Dale Goldy, assistant general manager at Stemilt Ag Services, said they used to use a chemical bloom-thinning program of lime sulfur and oil but they would either get too much thinning or not enough.
When the crop was overthinned there was inadequate return bloom and the risk of bitterpit increased.
When the crop was underthinned it exacerbated Honeycrisp’s tendency to produce large fruit, so the apples were enormous. Also, overcropped trees tend to produce low quality fruit.
“With the cluster thinning we’ve been doing, it’s taken away the risk of overthinning or underthinning,” he said, estimating the cost of hand cluster and fruit thinning at $2,000 per acre. “With the value of the crop, the cost of hand cluster thinning is not significant. The process from prebloom to the end of July of slowly adjusting the crop load to the right amount is a huge part of our bitter pit/fruit size strategy, plus getting resting spurs in there to get our return bloom.”
Goldy said as harvest approaches it’s important to thin again to make sure there are no triples. Because of the size of the fruit, apples in clusters tend to knock each other off as they grow.
“With our fruit size, you can’t go to harvest with triples,” he said.
If there are still too many apples on the tree when the fruit is thinned to doubles, the crew takes off whole doubles, rather than thinning to singles, because of the difficulty of removing one apple without knocking the other one off and because single apples grow too big. A month before harvest, the fruit-to-leaf ratio is adjusted so the crop will mature properly.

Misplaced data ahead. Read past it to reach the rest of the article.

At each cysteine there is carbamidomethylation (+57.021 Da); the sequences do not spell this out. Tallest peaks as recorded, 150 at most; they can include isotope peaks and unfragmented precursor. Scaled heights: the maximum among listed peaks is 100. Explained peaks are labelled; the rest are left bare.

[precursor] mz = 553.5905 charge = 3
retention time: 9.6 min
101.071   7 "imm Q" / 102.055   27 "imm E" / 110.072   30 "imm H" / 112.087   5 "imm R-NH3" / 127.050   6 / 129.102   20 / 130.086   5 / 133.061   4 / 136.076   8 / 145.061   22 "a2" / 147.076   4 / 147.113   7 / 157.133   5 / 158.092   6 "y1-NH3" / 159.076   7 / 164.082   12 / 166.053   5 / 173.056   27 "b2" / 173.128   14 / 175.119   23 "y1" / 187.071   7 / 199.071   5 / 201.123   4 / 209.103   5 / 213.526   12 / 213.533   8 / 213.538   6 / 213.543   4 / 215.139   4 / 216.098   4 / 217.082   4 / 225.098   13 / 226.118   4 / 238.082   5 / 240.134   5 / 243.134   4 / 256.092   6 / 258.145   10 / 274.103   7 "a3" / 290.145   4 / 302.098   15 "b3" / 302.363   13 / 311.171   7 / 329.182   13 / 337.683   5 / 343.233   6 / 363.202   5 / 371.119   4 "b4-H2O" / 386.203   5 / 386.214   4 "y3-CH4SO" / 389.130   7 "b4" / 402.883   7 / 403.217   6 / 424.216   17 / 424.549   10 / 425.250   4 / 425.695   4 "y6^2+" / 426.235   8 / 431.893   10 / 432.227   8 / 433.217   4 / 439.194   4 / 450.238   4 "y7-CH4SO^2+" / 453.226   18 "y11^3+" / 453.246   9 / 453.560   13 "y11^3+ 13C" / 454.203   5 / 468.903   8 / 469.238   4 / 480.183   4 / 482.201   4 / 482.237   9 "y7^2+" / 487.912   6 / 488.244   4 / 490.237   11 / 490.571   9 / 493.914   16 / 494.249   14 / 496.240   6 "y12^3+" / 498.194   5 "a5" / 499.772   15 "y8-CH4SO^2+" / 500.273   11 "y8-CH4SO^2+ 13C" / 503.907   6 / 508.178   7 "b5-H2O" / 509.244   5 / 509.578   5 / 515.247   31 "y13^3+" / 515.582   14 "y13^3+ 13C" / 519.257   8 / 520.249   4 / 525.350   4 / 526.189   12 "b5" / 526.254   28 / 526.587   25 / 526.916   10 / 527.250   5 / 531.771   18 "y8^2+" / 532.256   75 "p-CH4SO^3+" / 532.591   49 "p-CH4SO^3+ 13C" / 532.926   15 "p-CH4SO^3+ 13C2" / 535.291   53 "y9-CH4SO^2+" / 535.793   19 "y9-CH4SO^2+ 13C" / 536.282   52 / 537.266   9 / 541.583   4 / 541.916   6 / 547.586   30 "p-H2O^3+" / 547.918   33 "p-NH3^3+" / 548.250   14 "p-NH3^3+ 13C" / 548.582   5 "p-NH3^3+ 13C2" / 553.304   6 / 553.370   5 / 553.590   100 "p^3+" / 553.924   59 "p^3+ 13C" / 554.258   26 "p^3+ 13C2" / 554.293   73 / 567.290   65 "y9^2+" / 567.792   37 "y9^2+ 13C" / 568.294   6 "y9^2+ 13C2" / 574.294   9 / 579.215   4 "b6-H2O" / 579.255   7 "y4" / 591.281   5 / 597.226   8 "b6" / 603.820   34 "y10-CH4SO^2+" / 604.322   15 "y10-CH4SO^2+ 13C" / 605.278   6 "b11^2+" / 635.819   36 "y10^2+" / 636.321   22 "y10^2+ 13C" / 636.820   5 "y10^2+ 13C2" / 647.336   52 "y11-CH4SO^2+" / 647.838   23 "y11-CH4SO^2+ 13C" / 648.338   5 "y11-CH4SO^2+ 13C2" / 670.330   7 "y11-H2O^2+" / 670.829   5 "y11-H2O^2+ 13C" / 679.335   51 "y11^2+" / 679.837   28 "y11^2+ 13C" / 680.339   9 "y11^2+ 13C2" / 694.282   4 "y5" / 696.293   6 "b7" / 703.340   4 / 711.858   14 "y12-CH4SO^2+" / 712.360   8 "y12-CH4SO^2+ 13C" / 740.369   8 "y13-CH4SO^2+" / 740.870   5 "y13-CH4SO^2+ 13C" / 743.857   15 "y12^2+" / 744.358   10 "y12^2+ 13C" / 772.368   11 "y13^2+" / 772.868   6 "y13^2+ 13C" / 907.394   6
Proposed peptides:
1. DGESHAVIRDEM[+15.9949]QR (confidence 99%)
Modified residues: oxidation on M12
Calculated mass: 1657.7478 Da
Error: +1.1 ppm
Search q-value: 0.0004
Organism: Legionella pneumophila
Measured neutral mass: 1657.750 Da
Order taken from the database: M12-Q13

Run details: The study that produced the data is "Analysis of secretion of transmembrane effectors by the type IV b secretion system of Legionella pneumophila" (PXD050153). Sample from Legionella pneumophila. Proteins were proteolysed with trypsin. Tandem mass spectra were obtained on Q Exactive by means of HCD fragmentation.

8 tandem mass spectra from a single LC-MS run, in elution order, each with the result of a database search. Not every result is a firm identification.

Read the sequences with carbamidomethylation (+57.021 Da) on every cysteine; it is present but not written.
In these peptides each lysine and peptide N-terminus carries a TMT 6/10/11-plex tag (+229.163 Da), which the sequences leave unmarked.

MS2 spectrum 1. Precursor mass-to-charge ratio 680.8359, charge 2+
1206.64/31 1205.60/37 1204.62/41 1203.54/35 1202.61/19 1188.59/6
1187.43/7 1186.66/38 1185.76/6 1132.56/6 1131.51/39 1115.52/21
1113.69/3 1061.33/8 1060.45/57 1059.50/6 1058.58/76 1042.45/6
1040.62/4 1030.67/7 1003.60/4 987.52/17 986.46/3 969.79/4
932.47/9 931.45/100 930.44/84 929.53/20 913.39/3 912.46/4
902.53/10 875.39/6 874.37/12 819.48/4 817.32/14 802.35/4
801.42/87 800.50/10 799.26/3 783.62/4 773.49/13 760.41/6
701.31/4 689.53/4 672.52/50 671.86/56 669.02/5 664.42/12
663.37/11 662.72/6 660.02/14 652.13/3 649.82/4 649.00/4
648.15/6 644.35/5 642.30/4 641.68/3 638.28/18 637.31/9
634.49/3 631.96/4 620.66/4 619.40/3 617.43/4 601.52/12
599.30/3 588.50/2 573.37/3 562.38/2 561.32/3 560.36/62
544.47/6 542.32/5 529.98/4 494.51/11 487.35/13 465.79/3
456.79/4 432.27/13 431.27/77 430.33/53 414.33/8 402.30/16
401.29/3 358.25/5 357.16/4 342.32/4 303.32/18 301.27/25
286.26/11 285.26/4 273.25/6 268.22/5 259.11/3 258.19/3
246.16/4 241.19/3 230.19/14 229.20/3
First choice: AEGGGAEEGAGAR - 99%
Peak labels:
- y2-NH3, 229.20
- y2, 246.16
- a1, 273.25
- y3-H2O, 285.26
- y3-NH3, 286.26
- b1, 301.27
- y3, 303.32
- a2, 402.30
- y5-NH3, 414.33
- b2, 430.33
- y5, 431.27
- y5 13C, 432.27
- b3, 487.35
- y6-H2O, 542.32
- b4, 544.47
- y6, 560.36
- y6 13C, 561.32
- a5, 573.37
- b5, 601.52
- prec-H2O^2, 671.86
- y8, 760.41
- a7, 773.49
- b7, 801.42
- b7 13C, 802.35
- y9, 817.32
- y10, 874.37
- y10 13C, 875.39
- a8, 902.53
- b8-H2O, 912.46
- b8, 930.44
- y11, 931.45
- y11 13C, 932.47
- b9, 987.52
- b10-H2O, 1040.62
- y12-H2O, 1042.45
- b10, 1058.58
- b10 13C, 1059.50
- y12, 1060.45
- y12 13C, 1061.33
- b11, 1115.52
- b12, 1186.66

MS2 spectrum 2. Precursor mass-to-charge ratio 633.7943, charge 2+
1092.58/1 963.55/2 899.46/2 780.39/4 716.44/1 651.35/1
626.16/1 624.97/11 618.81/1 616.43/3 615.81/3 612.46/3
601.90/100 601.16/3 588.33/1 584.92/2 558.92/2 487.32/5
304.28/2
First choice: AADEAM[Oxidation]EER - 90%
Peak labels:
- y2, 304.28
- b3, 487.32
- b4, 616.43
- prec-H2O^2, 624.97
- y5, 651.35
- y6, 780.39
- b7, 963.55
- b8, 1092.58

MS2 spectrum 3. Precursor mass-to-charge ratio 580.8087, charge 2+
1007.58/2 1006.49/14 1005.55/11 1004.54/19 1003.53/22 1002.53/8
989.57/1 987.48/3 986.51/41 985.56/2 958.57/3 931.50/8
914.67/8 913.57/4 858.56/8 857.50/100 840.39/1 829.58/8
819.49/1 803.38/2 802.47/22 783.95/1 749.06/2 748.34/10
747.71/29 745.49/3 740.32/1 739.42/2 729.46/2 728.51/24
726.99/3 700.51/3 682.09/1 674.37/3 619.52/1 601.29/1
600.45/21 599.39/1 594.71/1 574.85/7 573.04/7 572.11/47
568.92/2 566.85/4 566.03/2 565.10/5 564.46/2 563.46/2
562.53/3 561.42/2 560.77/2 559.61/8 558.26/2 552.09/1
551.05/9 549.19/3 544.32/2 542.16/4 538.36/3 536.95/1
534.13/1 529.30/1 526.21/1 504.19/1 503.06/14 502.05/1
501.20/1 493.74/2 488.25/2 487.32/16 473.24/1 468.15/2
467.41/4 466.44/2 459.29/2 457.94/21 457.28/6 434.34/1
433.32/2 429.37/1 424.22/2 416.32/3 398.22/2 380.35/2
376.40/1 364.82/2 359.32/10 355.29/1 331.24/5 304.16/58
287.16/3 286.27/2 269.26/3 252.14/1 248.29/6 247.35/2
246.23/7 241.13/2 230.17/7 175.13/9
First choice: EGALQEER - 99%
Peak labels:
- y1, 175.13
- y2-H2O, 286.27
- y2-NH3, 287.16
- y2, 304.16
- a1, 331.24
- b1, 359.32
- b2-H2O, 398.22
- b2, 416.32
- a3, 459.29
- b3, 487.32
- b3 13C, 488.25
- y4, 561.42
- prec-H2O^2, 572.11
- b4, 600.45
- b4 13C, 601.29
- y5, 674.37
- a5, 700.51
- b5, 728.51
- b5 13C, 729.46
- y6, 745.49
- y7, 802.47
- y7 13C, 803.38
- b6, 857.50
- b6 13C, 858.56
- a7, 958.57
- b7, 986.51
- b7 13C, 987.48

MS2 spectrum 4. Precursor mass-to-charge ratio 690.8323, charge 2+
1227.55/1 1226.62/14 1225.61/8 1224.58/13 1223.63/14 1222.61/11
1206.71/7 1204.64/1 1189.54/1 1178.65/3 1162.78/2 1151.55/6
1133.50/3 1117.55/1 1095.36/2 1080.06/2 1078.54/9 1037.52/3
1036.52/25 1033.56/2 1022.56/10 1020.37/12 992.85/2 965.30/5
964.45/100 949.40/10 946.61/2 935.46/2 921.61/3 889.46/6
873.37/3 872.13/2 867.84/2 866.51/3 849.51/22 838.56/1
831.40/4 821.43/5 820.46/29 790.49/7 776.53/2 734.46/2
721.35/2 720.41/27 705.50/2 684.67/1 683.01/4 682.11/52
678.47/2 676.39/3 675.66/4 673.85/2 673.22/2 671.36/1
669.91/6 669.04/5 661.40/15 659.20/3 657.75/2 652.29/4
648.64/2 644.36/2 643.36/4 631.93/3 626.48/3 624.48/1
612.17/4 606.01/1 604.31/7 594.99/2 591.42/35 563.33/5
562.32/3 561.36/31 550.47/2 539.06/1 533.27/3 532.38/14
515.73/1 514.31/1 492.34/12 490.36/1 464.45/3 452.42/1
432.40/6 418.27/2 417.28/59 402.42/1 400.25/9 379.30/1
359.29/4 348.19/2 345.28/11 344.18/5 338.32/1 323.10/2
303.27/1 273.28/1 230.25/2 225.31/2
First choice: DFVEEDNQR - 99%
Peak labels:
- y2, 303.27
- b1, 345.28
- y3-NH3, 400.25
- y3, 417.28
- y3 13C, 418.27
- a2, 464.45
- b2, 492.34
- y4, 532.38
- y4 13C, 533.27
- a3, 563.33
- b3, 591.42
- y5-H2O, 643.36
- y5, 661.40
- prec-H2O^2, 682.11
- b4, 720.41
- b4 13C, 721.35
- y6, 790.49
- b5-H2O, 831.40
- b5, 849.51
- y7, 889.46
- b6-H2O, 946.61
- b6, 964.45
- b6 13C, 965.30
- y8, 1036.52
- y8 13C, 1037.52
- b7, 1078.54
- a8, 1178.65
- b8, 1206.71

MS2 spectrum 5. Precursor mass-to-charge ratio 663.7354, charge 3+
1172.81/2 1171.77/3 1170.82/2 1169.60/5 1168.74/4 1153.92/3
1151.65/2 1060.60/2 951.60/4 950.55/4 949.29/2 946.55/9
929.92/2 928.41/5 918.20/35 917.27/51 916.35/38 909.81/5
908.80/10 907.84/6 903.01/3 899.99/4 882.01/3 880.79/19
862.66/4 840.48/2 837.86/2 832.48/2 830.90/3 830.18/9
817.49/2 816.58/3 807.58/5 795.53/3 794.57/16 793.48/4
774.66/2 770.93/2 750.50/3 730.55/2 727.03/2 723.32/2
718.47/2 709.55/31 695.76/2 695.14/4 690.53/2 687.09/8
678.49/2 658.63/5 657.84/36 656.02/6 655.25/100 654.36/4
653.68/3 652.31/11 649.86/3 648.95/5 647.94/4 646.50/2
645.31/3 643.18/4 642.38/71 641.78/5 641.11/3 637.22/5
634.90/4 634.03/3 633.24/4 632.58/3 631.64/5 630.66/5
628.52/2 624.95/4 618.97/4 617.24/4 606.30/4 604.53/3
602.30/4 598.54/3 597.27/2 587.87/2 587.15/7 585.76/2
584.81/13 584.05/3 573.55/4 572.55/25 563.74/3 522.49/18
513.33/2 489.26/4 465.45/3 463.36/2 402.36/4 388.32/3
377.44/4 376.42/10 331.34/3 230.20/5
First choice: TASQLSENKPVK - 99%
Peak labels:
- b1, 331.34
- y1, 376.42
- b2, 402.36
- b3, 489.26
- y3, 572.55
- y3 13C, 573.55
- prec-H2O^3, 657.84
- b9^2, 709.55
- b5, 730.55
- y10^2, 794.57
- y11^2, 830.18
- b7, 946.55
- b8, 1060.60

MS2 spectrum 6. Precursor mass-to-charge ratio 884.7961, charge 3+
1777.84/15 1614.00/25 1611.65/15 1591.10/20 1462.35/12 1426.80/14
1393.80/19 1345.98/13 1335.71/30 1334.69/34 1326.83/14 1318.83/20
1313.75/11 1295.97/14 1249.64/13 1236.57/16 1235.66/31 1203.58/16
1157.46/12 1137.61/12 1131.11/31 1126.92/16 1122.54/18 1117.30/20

It’s a continual process of counting and adjusting the crop, said Goldy. “We do bud counting, cluster counting, fruit counting—we’re always working on counts to manage crop load, from pruning all the way through.”
An IFTA tour member asked why the company doesn’t simply adjust the crop to the desired load right from the start, which would seem logical to growers in other regions. “A lot of us have trouble with size, and we can’t fathom the fact that you are worried about it and can overcrop your trees,” the tour member said.
“I’ve been notorious for growing 48s and 36s, despite some of our efforts, particularly in fourth- and fifth-leaf blocks,” Goldy replied. “And that’s all heat-unit related here in this climate.
We try to mitigate cell division and fruit growth rate by trying to find a balance between resting spurs and crop load. For us, it’s a season long effort to get the right fruit size, minimize our bitter pit exposure, and get return bloom through resting spurs.”
However, Jamie Jamison, Stemilt’s regional manager for Mattawa and Othello, said it’s difficult to keep up with apple thinning this year because of a tight labor supply in Washington. The company hired workers through the H-2A foreign guest worker program, but most were kept busy picking cherries at other orchards during the summer.
“Honeycrisp is a fantastic apple for our returns,” Jamison said. “The financial returns on a per-acre basis have been fantastic. But they are a challenge. The more acres you get, the harder it is to execute the very detailed job that needs to be done. You’d better be prepared to have dedicated crews, which we’re working on now.” •
– by Geraldine Warner